Once per term in a classroom full of students who enjoy sports,I bring in various table top sports games such as: table hockey,table top baseball, electric football, foosball (table soccer) and I even have a table top bowling game. The students love it! We have a tournament in which I divide them into teams of 2-4 students depending on class size and how much time we have to get through the tournament. As they play they take notes on the results of the games and important events that happened, ie) Who scored, or what interesting things occurred during the tournament.
Motivating Japanese University English Students -- Pre-teaching Vocab
I pre-teach sports related vocabulary and give them a list of sports related words with Japanese translations. Dictionary use is encouraged as well.
It is amazing to see previously unmotivated serious faced students come to life, with smiles as they see the Tokyo Giants on the field of the table top baseball game. They enthusiastically take notes about what happened in the third inning. The quality of writing they produce about this tournament is surprisingly good. Enjoyment does seem to stimulate and lead to better quality work.
If your students are advanced enough you could turn this activity into a TV broadcast with students filming the sports and reporting live (while recording) the broadcast. They could interview the players. Or if not advanced, you could scaffold the activity with pre-taught phrases the students could use in the broadcast.
Motivating Japanese University English Students: Class Art Project
Some of my students are not so skilled at speaking nor writing in English, but they are artistic. I try to find some way of motivating and rewarding the less skilled students. Repeatedly getting a "C" is pretty demotivating and bringingout some of the other ways people learn is always a good idea.
I send the students outside to draw something they think is beautiful. I usually do this in my writing classes, but you could do it as a pairwork activity after they draw their pictures.
I want them to know that studying English isn`t just studying from some boring textbook. We can do interesting things.
The students write about why they picked the scene they drew. Where is it? Why do they like it? What feelings does it bring out in them?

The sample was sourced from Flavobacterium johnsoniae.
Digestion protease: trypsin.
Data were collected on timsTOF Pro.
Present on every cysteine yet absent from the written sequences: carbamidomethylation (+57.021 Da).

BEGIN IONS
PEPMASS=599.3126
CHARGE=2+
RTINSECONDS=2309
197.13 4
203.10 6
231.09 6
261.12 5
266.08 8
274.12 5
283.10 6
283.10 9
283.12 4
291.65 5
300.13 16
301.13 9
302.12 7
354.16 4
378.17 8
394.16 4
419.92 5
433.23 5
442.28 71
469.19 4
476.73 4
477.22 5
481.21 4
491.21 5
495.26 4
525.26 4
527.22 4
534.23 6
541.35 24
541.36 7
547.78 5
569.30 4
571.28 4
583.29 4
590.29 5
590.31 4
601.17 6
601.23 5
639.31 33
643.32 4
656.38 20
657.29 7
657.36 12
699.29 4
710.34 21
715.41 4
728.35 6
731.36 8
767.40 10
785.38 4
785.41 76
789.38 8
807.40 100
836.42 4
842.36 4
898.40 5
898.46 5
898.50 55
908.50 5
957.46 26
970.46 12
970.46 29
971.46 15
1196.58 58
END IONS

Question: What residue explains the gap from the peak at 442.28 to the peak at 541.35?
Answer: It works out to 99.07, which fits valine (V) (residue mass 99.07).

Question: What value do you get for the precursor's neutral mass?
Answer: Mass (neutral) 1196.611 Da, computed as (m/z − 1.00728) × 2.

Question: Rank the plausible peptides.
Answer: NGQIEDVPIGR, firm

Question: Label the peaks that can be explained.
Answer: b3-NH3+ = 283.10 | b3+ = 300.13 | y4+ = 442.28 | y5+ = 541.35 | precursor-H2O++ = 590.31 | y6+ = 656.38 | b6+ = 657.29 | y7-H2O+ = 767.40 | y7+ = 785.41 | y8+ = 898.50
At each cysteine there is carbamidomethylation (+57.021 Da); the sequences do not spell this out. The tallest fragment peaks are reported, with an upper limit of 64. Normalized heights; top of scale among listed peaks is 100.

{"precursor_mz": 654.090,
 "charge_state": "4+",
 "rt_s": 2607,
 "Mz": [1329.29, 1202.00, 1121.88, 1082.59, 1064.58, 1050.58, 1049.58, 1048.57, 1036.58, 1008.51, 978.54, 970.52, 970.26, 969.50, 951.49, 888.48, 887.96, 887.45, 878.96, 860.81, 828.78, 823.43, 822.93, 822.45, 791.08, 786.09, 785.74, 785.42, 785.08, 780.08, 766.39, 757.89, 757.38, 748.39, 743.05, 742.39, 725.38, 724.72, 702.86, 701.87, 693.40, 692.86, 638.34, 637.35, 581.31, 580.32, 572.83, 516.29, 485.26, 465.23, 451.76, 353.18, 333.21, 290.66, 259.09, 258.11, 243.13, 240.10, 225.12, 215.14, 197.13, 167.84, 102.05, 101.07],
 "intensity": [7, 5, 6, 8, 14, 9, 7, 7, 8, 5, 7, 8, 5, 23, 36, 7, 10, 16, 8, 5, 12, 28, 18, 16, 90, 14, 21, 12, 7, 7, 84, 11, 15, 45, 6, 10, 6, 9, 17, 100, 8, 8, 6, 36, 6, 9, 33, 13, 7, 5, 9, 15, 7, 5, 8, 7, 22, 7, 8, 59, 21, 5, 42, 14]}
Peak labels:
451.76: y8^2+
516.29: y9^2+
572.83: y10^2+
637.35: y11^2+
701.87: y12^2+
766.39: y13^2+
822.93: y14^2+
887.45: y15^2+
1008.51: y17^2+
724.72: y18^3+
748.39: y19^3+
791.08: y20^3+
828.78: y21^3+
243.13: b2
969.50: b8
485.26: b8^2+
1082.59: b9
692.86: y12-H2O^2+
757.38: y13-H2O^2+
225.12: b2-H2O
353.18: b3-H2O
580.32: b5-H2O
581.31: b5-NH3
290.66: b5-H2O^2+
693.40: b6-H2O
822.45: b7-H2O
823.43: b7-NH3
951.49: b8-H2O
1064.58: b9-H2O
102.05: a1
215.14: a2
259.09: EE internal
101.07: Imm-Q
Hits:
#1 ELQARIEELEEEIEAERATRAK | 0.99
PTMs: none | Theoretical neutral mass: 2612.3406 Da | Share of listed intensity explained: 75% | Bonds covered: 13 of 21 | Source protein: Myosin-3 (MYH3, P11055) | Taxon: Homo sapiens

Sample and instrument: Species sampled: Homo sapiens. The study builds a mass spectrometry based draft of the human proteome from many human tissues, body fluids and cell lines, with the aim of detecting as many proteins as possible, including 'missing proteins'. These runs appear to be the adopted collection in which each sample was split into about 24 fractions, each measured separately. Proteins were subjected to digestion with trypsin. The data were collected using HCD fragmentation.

This activity like others I feel, helps students to realize that nglish isn`t about textbooks, it is about communicating feelings. It is a way of sharing with others.
Motivating Japanese University English Students: Group Music Project
Almost everyone likes music.
I put the students into groups of 5 or 6 and they write about some of the singers and bands they enjoy listening to. Once finished their writing, they make a presentation to the class.I do this activity in both speaking and writing classes.
Each group member takes a turn telling us about their favourite singer. Then we listen to one song from each band (timepermitting).
Graded Readers Activities
Many publishers including Penguin, Oxford and Cambridge offer graded readers for students. I have slowly built up my own collection for students to borrow. As well, the university and high school I work for have large collections of them in their libraries.
The students borrow and read a book that interests them. I try to emphasize that the book should be interesting and easy to read. The students (hopefully) will comprehend that reading English books is fun, and not so difficult. It is a real thrill for some students to finish a book and realize they have read their first English book!
I have found in over twenty years of teaching English to Japanese that the students that enjoy reading English books are the best in all skills of English. They are always the best speakers!
15 fun ways to switch students on to graded readers (easy readers)
Motivating Japanese University English Students: Read more about teaching at Japanese universities at our university teaching page.